I know there are about 10000 articles about how to make the perfect cup of coffee. Justin is not as intense as many internet coffee opinion-havers, but don’t worry he has still thought a lot about how to make good coffee at home, with tradeoffs for effort, ease of cleaning, and cost.
(our old coffee setup)
Probably the one thing that makes the most impact on the quality of your home coffee is grinding the beans right before you brew the coffee. We made perfectly great coffee for years with a cheap blade grinder and then upgraded to a nicer burr grinder when it died. Justin got some kind of a deal on that, I’m pretty sure. But the difference between the blade and the burr grinder is incremental. The difference between grinding your own and buying pre-ground coffee is significant.
(our current coffee setup. the plastic carafe is to transfer filtered water from the sink)
I’m about to get controversial here: I don’t like french press coffee. I find it too oily. We actually had a regular, classic drip coffee maker that worked great for a long time, but recently got this bodum “automatic pour over” machine which is, let’s be honest, a fancy drip coffee maker. It does a good job though and it’s easy to clean and looks nice on the counter. If you really wanted to go low-investment, a simple pour-over funnel would work too, but we want to make a whole pot and pouring over by hand requires a bit more time and attention.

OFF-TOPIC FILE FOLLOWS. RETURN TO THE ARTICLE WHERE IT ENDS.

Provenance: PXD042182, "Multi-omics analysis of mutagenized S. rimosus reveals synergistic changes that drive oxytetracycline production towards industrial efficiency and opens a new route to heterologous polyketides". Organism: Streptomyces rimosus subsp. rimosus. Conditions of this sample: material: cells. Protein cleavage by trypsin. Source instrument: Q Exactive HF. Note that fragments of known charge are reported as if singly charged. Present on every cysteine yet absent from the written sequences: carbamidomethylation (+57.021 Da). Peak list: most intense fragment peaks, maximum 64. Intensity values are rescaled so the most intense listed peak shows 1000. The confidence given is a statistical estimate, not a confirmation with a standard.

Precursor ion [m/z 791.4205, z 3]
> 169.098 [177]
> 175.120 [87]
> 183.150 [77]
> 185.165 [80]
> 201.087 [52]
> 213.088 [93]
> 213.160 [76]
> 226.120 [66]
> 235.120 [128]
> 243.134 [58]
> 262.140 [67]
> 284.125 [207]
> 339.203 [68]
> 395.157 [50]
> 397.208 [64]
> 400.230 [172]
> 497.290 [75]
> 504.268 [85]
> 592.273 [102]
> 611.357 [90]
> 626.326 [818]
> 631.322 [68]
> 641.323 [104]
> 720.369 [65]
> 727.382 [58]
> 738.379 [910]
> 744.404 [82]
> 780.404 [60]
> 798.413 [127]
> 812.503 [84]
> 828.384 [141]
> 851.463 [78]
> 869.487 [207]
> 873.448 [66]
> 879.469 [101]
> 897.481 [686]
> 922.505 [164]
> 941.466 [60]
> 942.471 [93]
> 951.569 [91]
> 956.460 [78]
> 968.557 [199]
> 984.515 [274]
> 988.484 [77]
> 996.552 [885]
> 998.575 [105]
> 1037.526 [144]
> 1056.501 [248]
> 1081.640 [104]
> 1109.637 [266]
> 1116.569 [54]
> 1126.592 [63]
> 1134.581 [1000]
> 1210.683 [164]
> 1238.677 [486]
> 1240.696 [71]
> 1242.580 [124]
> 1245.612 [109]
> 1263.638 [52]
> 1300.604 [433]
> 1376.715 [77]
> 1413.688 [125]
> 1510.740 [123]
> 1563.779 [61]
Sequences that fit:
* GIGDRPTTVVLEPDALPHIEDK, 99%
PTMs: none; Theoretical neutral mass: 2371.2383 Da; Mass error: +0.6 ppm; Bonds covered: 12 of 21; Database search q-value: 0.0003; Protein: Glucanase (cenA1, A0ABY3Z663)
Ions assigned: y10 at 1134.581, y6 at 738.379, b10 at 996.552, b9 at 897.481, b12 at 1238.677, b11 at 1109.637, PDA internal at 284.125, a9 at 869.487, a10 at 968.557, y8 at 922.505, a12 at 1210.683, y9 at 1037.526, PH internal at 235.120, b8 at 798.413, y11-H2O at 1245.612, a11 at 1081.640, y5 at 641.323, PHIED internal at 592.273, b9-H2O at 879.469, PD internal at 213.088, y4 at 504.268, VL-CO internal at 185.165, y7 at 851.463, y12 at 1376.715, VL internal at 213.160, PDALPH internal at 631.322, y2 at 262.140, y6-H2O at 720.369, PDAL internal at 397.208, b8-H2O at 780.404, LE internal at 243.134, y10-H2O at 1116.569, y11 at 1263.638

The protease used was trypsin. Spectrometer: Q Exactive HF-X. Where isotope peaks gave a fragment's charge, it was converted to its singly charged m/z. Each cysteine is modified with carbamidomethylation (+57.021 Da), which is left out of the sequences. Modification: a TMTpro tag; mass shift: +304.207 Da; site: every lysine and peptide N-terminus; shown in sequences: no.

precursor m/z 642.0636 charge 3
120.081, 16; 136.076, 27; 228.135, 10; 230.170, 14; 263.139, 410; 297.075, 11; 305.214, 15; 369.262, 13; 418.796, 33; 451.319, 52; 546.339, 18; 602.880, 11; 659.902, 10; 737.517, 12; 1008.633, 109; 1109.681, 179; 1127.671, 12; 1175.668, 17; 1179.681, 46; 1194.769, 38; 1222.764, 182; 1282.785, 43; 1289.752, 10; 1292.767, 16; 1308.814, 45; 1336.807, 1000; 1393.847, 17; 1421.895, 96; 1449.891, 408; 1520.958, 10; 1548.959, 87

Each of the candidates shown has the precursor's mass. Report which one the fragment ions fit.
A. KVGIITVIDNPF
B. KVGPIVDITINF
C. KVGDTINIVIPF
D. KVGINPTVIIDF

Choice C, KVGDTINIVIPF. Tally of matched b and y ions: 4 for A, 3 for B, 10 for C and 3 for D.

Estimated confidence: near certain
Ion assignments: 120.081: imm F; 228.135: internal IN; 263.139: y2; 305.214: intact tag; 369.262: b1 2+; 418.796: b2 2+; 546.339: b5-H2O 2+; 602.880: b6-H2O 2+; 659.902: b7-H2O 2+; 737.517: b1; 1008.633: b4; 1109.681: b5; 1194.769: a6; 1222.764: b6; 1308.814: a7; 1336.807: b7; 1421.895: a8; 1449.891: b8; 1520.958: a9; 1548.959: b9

(print pictures of your baby on a mug and make your own recursive photos!)
Where to get the best beans? We’re still experimenting on that. Trader Joes has been pretty good for this, we’ve also been satisfied with Meijer brand and Papa Nicholas. Aldi carries some single source beans that have been hit and miss with us.
One more tip: we use the creamer from the fiesta sugar/cream set for sugar, because the spout makes a nice place to leave your spoon handle outside the lid. Plus we aren’t fancy enough to put our cream in an intermediary container between the carton and the cup.